Monday, March 10, 2014

Anne Frank - A History for Today

I went on a field trip to the Vancouver Holocaust Education Centre where we saw the exhibit of Anne Frank - A History for Today.

The exhibit showed pictures and stories about Anne Frank and her family and the Second World War. I really like the small model of the secret annex where Anne and her family went into hiding with the Van Pels family and Fritz Pfeffer. It's hard to imagine being stuck in this tiny place for 2 years. (You can explore the Secret Annex online at

We saw some artefacts from people who survived the Holocaust. I realized that so many people didn't help the Jews during the Holocaust but the people who did were truly compassionate. For example, a doctor saved a man's life by writing a note saying that the man was too sick to work, so he didn't have to be sent to a work camp.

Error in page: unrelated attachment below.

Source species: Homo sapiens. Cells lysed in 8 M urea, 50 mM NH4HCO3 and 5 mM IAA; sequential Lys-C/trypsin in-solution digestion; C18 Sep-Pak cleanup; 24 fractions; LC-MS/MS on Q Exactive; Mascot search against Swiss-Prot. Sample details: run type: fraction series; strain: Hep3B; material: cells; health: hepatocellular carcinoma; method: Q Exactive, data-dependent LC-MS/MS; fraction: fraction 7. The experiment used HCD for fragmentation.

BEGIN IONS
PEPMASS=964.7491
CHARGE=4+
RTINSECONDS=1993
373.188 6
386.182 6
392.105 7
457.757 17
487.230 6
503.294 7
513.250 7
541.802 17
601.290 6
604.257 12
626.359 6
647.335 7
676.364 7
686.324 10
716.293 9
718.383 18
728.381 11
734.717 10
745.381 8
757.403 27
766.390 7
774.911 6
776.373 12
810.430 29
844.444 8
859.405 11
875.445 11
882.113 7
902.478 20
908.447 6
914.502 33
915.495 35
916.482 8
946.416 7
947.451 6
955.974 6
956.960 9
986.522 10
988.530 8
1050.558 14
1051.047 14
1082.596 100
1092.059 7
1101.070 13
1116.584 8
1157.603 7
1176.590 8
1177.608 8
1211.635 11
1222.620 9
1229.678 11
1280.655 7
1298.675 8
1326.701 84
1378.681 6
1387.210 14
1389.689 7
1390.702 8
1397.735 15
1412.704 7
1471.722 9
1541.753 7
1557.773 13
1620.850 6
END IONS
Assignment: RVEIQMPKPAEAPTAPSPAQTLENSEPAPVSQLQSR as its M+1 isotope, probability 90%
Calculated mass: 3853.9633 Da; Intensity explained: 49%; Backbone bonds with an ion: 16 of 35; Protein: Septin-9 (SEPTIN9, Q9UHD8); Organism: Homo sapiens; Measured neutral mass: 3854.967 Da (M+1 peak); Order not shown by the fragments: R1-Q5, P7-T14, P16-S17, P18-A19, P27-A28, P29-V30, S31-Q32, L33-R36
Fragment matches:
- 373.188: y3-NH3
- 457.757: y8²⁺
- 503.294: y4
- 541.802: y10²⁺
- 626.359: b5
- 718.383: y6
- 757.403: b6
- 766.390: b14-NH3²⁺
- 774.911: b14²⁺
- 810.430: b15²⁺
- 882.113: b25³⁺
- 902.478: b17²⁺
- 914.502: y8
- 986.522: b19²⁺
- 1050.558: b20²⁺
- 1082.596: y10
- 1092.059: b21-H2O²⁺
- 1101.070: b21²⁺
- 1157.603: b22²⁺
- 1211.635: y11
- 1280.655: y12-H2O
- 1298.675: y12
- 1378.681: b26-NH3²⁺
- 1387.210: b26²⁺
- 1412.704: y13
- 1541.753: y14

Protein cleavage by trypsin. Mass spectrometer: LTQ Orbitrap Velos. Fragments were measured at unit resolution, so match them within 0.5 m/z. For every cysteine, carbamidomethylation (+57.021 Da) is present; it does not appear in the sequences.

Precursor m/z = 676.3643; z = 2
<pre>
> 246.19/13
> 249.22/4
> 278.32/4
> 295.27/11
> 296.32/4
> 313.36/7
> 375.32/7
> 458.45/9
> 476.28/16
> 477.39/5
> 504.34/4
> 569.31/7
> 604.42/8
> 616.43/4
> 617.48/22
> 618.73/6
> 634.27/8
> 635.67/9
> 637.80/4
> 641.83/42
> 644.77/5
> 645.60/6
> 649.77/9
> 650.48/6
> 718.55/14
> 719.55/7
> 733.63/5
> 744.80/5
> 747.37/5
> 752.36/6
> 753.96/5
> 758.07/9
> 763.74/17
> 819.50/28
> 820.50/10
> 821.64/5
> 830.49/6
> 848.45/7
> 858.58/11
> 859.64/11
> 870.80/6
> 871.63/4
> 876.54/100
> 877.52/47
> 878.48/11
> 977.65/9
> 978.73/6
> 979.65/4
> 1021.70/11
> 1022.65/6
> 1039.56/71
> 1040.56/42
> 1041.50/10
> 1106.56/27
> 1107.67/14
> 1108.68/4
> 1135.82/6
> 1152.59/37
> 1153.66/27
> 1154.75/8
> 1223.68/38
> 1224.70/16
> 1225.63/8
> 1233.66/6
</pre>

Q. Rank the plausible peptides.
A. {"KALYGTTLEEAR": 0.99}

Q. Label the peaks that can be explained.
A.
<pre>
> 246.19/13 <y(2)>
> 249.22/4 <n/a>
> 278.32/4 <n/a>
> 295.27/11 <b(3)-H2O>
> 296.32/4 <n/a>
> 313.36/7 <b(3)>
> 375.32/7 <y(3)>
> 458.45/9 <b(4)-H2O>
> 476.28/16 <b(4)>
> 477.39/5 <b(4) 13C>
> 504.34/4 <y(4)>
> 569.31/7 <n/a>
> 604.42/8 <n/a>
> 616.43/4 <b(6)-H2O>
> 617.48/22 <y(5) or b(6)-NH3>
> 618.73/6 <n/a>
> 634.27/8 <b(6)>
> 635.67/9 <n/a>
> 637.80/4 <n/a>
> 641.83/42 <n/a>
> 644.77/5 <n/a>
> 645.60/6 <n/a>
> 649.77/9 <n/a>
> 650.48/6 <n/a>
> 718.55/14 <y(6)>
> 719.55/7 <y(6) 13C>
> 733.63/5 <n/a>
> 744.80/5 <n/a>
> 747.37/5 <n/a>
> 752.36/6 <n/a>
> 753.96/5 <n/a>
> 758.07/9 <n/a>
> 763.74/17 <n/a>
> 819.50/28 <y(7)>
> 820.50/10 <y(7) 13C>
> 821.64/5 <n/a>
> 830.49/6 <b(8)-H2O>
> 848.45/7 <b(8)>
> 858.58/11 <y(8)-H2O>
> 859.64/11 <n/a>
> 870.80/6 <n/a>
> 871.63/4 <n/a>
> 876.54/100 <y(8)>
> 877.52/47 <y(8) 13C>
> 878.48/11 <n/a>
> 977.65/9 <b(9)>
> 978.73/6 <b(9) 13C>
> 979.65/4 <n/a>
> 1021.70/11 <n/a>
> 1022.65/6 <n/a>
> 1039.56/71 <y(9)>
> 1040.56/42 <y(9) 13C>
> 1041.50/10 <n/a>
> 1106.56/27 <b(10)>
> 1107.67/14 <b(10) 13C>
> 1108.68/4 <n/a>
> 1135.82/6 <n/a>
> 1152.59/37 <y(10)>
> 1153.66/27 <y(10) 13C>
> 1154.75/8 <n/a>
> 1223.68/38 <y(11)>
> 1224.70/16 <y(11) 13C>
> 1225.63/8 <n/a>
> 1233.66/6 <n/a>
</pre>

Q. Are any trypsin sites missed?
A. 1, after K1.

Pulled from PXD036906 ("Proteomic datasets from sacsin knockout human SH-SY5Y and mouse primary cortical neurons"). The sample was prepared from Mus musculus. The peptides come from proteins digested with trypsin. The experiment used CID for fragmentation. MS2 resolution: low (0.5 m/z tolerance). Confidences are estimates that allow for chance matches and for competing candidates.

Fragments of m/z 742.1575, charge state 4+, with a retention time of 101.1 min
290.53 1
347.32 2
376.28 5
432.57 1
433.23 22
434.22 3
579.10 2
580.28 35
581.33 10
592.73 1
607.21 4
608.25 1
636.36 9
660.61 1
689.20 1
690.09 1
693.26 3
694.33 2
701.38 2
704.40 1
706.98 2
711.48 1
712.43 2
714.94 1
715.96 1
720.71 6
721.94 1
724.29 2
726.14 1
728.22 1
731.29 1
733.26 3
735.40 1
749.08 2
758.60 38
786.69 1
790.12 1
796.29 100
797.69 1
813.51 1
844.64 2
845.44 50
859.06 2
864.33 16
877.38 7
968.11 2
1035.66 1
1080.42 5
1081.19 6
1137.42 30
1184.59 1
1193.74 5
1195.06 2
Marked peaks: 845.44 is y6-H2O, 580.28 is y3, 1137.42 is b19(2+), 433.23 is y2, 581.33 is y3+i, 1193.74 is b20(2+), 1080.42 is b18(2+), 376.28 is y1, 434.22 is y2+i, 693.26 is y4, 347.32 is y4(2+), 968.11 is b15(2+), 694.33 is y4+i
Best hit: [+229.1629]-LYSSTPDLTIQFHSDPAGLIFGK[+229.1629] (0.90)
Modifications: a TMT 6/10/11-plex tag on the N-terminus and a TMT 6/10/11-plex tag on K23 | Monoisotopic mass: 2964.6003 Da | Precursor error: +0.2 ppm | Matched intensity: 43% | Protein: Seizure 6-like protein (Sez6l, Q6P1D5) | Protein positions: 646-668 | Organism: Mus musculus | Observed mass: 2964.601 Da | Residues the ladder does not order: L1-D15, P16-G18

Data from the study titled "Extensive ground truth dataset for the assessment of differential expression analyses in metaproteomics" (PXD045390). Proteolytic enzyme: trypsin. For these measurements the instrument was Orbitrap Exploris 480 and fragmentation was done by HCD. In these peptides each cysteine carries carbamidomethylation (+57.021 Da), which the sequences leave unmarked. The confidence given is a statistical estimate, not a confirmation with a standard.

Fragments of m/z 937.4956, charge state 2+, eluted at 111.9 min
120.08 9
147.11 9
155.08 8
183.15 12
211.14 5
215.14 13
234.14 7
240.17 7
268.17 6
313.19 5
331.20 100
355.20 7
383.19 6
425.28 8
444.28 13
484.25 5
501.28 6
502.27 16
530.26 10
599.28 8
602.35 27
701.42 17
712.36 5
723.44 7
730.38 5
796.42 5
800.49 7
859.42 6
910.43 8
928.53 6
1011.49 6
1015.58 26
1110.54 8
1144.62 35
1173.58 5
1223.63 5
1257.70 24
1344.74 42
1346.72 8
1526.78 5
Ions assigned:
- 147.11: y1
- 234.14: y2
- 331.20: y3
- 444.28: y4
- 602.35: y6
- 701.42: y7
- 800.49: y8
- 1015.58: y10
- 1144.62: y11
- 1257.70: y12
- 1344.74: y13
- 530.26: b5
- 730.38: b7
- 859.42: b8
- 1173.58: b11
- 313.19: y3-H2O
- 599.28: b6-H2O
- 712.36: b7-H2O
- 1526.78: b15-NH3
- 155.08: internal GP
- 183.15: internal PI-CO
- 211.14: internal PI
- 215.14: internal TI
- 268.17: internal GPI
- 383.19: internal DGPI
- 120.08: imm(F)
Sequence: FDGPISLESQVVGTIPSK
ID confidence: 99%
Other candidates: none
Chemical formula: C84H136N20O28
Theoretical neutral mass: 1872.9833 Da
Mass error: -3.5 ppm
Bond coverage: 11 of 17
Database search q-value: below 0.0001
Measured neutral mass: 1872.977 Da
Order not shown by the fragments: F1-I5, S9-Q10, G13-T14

After the field trip, I read a graphic biography of Anne Frank. It was a very good book and it illustrated many facts about Anne that I did not know, like how she did not get along with her mom while in hiding, and that she was a very outspoken girl. Anne did not like Fritz at all! Anne had to share her room in the secret annex with him. He stayed up late and he hogged the bathroom!

The book also gave me a sense of what happened during the war and how absolutely terrible it was, especially for the Jews.

I also read a book called "Rescuing the Children: The Story of the Kindertransport" by Deborah Hodge and watched a movie called "Into the Arms of Strangers: Stories of the Kindertransport".

"Kinder" means "child" in German. The Kindertransport was a rescue mission by the British government and the Quakers to take the children, mostly Jewish, out of Germany and to Britain where they would be safe. Parents were not allowed on the Kindertransport which made it a very sad experience for everyone. About 10,000 children were saved by the Kindertransport. Many of them did not see their parents again.

It was very sad and surprising that only one out of 32 countries from the Evian Conference responded to the plea of the Jewish people.

I hope that nothing like the Holocaust will ever happen again.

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